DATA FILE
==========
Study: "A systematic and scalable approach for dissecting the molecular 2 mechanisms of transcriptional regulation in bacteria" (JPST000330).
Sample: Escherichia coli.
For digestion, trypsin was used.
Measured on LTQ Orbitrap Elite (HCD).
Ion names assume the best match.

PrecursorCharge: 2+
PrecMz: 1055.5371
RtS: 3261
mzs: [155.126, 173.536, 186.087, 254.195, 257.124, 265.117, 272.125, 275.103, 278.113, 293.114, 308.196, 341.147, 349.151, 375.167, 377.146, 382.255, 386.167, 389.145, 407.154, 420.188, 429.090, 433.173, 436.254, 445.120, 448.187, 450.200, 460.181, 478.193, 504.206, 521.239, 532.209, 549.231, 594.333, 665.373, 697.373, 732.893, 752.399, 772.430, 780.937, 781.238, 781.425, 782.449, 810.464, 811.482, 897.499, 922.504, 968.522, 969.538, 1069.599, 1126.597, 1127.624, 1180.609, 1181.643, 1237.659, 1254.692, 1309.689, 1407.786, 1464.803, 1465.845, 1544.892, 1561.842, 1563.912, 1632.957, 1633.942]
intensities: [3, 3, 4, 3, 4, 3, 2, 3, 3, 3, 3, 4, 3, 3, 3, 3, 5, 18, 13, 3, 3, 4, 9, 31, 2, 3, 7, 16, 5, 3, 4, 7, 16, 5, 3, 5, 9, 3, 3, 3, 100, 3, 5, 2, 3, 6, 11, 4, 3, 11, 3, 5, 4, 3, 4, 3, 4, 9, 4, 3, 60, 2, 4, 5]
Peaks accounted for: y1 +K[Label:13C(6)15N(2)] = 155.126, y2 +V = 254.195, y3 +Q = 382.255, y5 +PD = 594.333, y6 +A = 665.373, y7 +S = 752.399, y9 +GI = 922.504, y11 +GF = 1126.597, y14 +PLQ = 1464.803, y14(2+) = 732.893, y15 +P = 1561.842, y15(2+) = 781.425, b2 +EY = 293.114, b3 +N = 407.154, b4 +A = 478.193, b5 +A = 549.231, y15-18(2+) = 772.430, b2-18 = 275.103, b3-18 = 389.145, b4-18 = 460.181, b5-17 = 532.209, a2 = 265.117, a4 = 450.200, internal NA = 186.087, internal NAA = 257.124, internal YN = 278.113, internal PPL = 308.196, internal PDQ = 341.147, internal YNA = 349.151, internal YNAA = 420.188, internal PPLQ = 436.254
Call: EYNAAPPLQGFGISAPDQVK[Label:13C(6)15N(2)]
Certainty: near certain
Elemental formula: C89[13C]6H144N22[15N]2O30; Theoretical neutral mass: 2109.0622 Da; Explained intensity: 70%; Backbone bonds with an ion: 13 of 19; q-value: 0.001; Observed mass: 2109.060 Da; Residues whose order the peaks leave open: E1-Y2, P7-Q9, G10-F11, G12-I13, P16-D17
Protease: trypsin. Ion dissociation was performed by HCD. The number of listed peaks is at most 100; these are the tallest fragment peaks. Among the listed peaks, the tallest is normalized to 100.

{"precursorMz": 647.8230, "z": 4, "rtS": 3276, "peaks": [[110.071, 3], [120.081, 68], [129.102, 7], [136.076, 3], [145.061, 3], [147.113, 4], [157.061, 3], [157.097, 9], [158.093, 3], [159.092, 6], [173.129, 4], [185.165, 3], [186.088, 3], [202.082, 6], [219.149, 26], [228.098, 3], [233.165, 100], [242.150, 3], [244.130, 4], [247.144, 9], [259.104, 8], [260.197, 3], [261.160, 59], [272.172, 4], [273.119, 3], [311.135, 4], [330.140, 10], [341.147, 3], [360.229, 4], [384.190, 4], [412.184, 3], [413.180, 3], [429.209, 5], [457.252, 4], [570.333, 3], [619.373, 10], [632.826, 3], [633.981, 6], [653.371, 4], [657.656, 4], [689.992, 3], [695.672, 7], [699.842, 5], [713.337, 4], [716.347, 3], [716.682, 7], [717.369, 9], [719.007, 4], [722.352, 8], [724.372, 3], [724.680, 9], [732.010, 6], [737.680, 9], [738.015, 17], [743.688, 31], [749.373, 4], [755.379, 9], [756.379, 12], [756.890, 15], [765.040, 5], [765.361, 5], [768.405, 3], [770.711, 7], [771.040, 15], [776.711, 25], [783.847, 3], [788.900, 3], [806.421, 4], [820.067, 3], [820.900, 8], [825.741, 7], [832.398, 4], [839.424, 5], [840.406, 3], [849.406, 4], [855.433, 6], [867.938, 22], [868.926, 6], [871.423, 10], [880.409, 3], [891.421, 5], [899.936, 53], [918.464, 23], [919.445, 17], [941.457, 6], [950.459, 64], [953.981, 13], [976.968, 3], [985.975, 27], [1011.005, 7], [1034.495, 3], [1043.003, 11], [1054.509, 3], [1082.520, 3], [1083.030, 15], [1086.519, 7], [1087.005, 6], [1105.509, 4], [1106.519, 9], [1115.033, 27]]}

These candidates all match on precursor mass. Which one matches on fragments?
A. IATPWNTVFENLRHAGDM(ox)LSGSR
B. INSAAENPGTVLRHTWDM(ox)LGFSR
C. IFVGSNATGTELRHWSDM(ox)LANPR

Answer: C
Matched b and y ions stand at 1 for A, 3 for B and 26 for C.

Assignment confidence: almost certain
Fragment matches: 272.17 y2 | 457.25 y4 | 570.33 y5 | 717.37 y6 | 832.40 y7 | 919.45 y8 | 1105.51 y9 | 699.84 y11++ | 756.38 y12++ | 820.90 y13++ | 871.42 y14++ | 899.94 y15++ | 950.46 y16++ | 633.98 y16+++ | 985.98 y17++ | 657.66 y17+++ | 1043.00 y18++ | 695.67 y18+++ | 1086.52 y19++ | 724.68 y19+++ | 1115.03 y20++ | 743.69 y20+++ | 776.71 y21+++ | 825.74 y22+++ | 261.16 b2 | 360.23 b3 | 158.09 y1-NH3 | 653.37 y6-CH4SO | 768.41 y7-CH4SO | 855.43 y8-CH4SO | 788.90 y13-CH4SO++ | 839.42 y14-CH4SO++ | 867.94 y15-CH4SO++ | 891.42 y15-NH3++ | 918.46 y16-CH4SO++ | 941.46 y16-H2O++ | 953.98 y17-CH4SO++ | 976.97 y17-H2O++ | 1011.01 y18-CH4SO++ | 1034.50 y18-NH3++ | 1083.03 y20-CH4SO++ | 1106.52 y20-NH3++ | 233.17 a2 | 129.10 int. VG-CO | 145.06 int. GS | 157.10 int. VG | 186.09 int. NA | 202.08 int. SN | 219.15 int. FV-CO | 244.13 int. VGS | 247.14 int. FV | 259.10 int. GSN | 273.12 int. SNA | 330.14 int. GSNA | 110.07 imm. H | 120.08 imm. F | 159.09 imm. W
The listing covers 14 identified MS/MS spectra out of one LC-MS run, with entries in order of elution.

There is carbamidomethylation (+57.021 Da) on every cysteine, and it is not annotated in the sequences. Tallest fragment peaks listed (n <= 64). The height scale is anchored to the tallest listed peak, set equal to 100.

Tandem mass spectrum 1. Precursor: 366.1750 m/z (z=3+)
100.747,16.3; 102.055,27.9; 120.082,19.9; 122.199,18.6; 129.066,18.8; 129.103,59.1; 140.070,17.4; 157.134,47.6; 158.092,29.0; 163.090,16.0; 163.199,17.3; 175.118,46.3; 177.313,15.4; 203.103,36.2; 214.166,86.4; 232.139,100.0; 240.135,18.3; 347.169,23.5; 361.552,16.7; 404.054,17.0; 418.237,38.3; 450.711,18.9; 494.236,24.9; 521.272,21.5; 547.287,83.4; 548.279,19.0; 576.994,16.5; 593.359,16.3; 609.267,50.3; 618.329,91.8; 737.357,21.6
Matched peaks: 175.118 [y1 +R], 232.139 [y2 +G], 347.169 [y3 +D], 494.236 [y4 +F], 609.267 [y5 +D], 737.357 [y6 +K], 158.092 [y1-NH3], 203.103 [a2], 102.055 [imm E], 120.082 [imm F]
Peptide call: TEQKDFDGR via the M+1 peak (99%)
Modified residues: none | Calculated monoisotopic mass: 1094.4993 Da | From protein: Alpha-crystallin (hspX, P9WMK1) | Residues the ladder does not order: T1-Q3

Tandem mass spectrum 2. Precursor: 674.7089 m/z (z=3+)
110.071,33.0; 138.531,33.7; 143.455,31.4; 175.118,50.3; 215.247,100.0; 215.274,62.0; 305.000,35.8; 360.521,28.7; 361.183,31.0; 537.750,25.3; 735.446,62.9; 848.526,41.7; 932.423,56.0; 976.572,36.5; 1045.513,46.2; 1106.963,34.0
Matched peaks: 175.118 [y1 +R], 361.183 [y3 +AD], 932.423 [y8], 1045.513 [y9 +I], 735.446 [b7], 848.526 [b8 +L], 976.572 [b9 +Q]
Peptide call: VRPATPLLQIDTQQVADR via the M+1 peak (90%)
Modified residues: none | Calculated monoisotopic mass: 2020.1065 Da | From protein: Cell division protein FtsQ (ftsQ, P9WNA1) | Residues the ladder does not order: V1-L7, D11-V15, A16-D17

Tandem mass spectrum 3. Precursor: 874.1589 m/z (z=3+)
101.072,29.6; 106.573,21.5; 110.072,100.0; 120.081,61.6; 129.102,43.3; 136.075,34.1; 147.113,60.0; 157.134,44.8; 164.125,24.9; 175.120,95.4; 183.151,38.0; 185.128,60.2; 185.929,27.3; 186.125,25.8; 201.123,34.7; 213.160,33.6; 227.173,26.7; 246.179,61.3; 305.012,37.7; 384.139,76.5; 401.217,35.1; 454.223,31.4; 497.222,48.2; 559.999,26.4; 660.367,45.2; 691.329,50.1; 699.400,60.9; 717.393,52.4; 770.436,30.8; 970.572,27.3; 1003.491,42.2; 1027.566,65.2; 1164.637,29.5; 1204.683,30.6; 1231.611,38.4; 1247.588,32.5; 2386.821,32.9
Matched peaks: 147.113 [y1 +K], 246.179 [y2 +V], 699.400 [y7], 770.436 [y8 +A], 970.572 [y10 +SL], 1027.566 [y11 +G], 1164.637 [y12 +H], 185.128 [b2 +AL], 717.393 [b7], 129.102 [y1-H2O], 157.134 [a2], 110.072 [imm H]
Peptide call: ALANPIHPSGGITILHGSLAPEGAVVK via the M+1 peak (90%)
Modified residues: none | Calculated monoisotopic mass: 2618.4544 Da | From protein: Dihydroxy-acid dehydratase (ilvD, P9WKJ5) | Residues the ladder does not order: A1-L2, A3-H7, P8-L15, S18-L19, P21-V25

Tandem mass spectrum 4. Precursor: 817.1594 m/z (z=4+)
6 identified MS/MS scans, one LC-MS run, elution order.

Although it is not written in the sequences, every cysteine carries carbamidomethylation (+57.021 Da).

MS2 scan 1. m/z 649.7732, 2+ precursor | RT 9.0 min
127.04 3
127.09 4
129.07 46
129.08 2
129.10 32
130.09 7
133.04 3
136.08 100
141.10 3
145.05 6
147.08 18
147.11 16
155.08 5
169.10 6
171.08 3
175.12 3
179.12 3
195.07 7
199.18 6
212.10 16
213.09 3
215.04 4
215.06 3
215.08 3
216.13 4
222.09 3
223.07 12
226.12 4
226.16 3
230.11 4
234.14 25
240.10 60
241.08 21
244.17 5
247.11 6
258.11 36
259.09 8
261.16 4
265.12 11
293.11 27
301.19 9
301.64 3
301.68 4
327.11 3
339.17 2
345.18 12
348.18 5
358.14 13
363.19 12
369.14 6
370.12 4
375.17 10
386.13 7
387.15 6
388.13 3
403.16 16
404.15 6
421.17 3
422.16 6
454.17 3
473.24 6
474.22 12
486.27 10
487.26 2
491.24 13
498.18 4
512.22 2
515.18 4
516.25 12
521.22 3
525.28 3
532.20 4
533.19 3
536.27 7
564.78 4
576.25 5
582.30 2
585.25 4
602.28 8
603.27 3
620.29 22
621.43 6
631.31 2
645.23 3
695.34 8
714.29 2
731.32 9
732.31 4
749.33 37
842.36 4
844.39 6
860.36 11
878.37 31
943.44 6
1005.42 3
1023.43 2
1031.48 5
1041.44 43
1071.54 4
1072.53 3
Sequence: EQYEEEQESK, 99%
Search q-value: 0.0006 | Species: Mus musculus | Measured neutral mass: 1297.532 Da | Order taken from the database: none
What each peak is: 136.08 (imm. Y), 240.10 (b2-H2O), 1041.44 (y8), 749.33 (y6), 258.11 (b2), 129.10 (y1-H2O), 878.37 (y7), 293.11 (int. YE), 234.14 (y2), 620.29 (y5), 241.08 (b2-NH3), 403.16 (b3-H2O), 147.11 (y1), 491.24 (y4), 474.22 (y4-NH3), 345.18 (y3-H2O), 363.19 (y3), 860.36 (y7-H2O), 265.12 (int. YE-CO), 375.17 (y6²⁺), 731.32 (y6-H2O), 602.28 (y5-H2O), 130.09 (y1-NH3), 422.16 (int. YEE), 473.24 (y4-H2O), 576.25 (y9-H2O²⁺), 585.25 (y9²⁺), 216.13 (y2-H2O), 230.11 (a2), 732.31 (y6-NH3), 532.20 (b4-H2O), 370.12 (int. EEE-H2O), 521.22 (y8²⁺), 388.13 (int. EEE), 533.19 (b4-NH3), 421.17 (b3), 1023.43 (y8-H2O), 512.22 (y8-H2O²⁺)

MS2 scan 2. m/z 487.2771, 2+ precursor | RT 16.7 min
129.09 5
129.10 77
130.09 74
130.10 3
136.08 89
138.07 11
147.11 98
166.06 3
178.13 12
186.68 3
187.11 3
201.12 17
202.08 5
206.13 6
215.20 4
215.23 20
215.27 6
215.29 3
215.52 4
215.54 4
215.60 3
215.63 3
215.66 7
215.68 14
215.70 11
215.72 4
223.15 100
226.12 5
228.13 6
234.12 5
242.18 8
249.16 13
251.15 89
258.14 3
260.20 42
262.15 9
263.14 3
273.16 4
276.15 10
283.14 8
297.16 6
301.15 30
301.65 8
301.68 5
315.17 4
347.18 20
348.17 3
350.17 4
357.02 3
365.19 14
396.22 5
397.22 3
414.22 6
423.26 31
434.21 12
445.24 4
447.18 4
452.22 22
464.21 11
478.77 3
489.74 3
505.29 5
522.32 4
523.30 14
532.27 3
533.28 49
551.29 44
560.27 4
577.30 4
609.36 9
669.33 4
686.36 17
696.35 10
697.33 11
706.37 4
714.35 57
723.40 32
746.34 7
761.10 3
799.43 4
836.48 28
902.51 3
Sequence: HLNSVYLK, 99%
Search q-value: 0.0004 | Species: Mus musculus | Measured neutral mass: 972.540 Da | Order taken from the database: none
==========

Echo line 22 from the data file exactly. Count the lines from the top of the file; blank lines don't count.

Matched b and y ions stand at 1 for A, 3 for B and 26 for C.